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A Few Challenges in Calculating Total Cost of a Data Breach Using Insurance Claims Payment Data

April 19, 2015, 1:34 pm


Let me first state that I am a big fan of the Verizon DBIR and have read every one. I also have a great deal of respect for the NetDiligence Cyber Claims Study and like many in the insurance industry, find it extremely valuable. I was, however, taken by surprise when I read the latest Verizon report and saw that their cost of a data breach analysis was based on the NetDiligence data set. Here’s why:

All insurance policies have limits and nearly all have sub-limits. So for example, XYZ Company might buy a cyber liability policy with a $1M limit. Generally speaking, that means the policy would cover qualified expenses up to $1M. All costs exceeded the $1M mark would be the responsibility of XYZ Company. (This is why it’s so important to try to calculate and purchase the right amount of coverage for your specific situation.) So the first problem with using payment claims data to calculate the total cost of a breach is that it will exclude costs beyond the limit of the policy and only include amounts actually paid by the insurance company. Think Target with $100M in cover (less $10M self-insured retention) but total breach costs in excess of $252M and counting. But it gets more complicated than that.

Back to XYZ Company and their $1M policy. It would not be unusual for the policy to have a sublimit of $250,000 for First Party Privacy, $25,000 for Crisis Management, $250,000 for Regulatory Coverage, $250,000 for Legal and Forensic, etc. Likewise, there may be specific deductibles like $5000 for Privacy Notification Costs, etc.  If XYZ Company experienced a breach and submitted claims that exceed the sublimits for any of the above categories, the insurance company is only obligated to pay up to the specified sublimit and not beyond. Looking at payment claims data alone will not tell you whether XYZ Company’s total expense is accurately reflected in the number. The terms of each policy must be reviewed to determine if a sublimit has been exceeded, and if so, the researcher would have to turn to XYZ Company to find out what additional expenses were not included in the data.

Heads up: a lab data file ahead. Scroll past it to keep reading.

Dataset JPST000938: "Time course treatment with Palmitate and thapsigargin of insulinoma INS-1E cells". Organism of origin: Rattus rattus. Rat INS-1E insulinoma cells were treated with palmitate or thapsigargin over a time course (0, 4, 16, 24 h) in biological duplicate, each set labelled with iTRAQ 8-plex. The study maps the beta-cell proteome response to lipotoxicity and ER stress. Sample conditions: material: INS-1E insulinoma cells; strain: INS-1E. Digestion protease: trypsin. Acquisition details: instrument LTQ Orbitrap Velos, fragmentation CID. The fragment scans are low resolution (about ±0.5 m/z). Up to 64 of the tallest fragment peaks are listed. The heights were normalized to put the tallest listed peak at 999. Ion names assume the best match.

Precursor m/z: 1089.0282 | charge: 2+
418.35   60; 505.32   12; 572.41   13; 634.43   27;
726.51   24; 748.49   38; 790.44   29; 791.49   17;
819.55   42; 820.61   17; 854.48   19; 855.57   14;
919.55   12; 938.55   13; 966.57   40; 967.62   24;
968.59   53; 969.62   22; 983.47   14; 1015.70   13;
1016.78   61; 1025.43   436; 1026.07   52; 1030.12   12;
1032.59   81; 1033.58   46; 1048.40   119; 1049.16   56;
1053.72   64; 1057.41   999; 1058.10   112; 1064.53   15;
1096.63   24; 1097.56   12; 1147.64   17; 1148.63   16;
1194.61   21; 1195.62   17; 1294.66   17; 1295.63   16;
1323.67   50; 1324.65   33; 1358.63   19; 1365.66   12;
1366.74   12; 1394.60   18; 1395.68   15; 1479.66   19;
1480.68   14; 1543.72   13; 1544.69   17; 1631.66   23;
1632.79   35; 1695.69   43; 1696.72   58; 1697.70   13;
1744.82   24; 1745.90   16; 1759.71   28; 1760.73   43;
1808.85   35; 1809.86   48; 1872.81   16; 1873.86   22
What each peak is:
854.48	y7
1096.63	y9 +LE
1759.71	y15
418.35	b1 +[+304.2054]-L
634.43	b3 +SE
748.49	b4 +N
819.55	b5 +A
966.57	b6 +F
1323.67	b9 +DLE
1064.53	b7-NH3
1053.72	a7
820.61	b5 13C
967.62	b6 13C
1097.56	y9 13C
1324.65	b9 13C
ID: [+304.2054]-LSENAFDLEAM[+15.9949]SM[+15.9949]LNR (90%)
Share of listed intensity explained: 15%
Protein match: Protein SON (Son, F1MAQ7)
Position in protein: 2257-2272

To further complicate the picture, all insurance policies have exclusions as well, which would disallow reimbursement for certain costs, even though they may be a direct consequence of the breach. These exclusions can be all over the map, but one easy example would be business interruption expense, which is optional coverage, typically only provided at additional cost. Only three companies bought it in NetDiligence's 2014 data set, but it's quite likely that many companies incurred such expenses. It can get even more complicated if you look at whether another separate policy, possibly from another carrier, provides umbrella coverage or coverage for some other piece of breach related costs. Even if we assume the NetDiligence data set includes only straight forward claims situations, there is no single standard across cyber insurance policies regarding limits, sublimits, exclusions, etc.

So it seems that in order to move beyond calculations describing insurance company costs for claims paid, to arrive at a formula for total breach related costs for each company, would have required that every breach in the NetDiligence data set had every claim paid in full, and all companies submitting claims had zero uninsured breach-related expenses. Assuming this was not the case, such a calculation of total breach costs would further require a review of the terms of each company’s insurance policy and an analysis of the claims submitted, paid and rejected by the insurance company. This sounds a lot like the kind of in depth interviewing and analysis that the Ponemon institute conducts with breached companies, but with the addition of discussions with the claims teams handling these breaches.

Again, these comments do not diminish in any way the value of NetDiligence's data nor the Verizon DBIR – both are superb reports. The cyber security community must continue to test current assumptions and common practices, and to experiment with new ways of quantifying cyber risk. Incorporating cost data into Verizon’s DBIR is an entirely welcome development, but it appears that the current report lacks a method of accounting for the artificial cost caps and other excluded costs that are not part of the NetDiligence insurance claims payment data. This could result in a significant under estimation of the total cost of a breach. Unfortunately, it is not readily apparent how to quantify this without a lot more digging…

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Ben Goodman, CRISC, is the founder of Enterprise Risk Associates, a licensed insurance agency, and a member of the Casualty Actuarial Society’s Cyber Risk Task Force. He also serves as President of 4A Security and Compliance, a firm that helps clients strengthen their information security while managing cyber risk and meeting compliance requirements. With over 25 years of experience in information technology, technology strategy and risk management, he is dedicated to strengthening the cyber defenses and resiliency of US organizations, institutions and critical infrastructure.

Ben is the recipient of ISACA’s CRISC, Worldwide Achievement Award, and a founding member of Drexel University’s College of Computing and Informatics Cybersecurity Institute’s Advisory Board.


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